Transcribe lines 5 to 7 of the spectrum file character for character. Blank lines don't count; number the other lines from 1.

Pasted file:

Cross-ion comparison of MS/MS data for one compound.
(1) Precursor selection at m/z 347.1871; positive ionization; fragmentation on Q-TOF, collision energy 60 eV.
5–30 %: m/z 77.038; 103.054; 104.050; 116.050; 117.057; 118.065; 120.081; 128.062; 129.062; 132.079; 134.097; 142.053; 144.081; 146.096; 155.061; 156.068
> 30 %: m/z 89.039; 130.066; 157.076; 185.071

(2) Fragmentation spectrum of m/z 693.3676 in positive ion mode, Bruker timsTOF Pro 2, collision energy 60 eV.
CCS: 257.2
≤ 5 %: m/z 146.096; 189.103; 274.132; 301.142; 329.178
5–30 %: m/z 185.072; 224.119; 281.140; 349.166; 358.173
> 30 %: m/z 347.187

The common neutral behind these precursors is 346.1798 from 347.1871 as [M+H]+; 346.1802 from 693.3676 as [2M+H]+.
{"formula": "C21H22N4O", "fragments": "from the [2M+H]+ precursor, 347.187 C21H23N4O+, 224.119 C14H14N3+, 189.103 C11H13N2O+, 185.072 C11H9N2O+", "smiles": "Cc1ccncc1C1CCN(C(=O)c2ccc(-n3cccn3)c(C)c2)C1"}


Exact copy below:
(2) Fragmentation spectrum of m/z 693.3676 in positive ion mode, Bruker timsTOF Pro 2, collision energy 60 eV.
CCS: 257.2
≤ 5 %: m/z 146.096; 189.103; 274.132; 301.142; 329.178